Within the ﬁeld of landscape architecture, verticality is predominantly deﬁned as a design tool. The variety of applications for vertical elements within design, and the spatial role they can play is well documented. However, there is a rapidly growing community that understands vertical spaces as inhabitable places: rock climbers. More and more people equipped with this unique perspective of the vertical are venturing out to monoliths of rock across the country, seeking new heights in various state and national parks. This perception of vertical spaces as places brings a new deﬁnition of the vertical to landscape architecture. To begin to understand this deﬁnition, this thesis explores the meanings, values, and experiences of rock climbers by utilizing Yosemite National Park as a case study along with ﬁrsthand knowledge of the sport. Placing landscape architecture in conversation with rock climbing presents a number of takeaways for the profession including a shift in the perception of vertical space and the way it is designed, a tool for developing knowledge related to the vertical, and a deeper understanding of the embodied experience of rock climbers. With this recognition, landscape architects can better design for and with rock climbers to protect and manage climbing areas as well as create new opportunities for vertical experiences.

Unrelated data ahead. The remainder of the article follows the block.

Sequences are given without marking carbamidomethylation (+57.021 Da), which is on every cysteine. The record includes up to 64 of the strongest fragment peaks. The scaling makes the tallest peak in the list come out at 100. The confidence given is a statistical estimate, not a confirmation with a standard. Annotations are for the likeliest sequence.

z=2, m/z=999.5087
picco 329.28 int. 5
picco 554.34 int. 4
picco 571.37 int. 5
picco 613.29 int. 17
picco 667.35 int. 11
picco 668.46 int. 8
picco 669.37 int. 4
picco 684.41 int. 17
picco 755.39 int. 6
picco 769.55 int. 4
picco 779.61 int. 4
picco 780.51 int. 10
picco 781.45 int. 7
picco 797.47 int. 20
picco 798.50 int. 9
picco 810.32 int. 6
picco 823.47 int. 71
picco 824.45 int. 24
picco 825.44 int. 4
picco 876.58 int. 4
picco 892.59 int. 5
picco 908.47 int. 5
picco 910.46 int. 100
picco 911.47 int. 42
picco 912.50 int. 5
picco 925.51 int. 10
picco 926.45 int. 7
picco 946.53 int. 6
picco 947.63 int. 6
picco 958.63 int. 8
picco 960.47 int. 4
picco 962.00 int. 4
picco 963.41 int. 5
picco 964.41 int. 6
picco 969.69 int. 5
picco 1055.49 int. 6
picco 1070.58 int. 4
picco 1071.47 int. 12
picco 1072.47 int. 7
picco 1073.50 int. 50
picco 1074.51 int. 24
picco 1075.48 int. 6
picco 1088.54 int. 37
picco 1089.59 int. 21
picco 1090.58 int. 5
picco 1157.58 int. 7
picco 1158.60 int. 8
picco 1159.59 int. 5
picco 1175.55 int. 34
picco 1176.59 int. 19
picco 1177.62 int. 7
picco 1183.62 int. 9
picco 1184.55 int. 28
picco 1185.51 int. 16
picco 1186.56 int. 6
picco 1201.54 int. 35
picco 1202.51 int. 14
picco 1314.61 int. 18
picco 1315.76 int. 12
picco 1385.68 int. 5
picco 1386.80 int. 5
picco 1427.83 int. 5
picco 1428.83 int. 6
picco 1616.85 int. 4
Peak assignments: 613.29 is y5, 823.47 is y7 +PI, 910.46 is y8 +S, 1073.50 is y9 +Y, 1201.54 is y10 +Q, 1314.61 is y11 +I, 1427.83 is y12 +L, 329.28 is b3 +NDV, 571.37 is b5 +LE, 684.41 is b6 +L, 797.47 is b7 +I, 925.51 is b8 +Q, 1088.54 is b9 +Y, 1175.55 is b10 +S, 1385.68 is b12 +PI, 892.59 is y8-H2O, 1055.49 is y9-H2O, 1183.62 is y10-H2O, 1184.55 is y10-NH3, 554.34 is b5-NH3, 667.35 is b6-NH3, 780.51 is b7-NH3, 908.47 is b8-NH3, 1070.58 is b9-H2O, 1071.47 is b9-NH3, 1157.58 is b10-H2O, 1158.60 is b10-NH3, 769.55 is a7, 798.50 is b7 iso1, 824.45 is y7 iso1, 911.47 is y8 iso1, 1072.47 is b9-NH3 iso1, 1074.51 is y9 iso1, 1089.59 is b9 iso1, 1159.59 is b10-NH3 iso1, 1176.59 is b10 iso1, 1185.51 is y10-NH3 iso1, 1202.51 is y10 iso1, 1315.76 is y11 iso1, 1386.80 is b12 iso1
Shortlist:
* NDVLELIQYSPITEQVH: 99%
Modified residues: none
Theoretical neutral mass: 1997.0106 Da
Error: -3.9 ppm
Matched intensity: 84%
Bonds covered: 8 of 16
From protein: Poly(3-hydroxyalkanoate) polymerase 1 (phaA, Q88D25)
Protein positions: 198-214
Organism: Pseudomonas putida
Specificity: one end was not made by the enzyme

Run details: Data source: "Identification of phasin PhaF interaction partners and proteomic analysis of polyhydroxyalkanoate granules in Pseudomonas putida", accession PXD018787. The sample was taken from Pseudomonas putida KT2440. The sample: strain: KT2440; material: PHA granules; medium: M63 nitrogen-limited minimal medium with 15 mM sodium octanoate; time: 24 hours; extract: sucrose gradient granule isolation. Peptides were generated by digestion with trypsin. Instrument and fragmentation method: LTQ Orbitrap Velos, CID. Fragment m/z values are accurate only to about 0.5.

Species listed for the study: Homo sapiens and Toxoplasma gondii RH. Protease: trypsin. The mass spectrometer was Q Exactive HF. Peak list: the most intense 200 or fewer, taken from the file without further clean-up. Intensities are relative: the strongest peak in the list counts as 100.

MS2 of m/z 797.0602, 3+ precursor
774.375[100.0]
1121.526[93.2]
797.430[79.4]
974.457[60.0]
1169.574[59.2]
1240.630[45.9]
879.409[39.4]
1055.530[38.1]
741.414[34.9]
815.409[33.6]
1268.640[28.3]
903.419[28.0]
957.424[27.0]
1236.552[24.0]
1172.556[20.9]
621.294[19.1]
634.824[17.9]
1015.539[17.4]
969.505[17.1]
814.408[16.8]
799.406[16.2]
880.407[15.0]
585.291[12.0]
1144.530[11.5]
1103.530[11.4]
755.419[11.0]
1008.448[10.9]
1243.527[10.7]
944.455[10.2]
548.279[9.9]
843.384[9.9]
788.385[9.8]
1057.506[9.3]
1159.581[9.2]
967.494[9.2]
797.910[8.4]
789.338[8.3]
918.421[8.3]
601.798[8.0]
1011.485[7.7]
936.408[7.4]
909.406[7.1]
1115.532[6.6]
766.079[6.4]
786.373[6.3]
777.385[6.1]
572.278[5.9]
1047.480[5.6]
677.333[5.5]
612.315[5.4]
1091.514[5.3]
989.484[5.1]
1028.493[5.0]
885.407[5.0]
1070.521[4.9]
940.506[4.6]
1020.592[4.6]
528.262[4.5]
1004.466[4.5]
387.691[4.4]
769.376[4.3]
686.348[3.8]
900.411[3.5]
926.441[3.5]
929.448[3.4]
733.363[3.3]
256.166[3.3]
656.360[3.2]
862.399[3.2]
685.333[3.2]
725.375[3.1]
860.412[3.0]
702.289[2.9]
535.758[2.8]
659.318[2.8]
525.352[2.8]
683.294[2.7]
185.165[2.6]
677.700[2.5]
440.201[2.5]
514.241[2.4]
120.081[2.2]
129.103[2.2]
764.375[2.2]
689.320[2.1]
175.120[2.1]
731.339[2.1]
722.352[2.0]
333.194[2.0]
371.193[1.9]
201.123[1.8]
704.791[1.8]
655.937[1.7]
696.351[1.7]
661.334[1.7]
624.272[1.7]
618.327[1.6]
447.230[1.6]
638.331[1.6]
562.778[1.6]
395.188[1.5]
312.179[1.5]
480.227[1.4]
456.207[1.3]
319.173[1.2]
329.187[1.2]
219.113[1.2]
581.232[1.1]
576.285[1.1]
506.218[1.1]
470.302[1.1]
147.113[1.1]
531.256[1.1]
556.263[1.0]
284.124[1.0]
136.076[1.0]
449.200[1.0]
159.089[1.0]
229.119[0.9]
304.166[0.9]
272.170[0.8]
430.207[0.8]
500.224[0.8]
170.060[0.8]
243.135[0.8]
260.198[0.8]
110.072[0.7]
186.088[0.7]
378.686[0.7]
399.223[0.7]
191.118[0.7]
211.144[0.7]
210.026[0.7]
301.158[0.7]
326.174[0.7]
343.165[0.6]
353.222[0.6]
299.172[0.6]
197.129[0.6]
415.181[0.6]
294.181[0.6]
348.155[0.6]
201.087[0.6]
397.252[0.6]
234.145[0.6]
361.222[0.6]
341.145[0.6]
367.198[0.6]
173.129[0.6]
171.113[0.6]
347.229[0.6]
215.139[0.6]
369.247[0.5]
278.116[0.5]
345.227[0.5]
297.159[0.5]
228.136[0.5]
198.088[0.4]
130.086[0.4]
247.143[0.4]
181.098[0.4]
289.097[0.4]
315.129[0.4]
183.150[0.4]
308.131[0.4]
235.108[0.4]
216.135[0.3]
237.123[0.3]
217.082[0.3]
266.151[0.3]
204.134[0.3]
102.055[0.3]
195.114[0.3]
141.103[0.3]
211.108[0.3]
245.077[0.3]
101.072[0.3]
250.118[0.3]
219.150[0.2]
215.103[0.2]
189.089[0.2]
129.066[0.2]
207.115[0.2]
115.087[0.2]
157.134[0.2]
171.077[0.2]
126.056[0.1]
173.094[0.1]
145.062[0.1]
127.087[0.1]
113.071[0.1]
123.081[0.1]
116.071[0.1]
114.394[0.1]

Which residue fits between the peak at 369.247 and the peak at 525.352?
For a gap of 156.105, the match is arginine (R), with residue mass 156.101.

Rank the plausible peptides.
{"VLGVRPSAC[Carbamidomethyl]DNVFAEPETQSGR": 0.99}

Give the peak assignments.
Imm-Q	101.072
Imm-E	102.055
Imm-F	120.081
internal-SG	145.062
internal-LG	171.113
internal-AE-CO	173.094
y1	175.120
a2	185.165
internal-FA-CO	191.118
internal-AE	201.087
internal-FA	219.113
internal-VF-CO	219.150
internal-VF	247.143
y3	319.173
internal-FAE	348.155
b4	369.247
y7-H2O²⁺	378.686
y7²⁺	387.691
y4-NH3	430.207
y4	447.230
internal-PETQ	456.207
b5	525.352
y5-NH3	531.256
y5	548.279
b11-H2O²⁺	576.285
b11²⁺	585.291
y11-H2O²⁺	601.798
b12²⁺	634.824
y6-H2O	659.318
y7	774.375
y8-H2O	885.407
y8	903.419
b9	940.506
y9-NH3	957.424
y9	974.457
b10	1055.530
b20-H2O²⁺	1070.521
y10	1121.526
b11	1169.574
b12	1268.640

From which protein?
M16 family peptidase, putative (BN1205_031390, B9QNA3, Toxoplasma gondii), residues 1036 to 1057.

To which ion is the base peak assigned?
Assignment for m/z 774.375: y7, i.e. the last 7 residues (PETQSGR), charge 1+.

Interdisciplinary collaboration has become a key strategy in the fields of the built environment to understand and address complex environmental and societal issues. The College of Built Environments at the University of Washington has applied the idea of interdisciplinarity to education, offering a series of college-wide interdisciplinary studios since 2009. This study conducts a qualitative review of the interdisciplinary studios at the College of Built Environments from 2009-2019. Through fifteen in-depth interviews with previous studio instructors, this study explores how studio instructors understand the idea of interdisciplinarity, how their understandings are reflected in the studio pedagogy, and what are the future potentials for the interdisciplinary studio in the University of Washington College of Built Environments.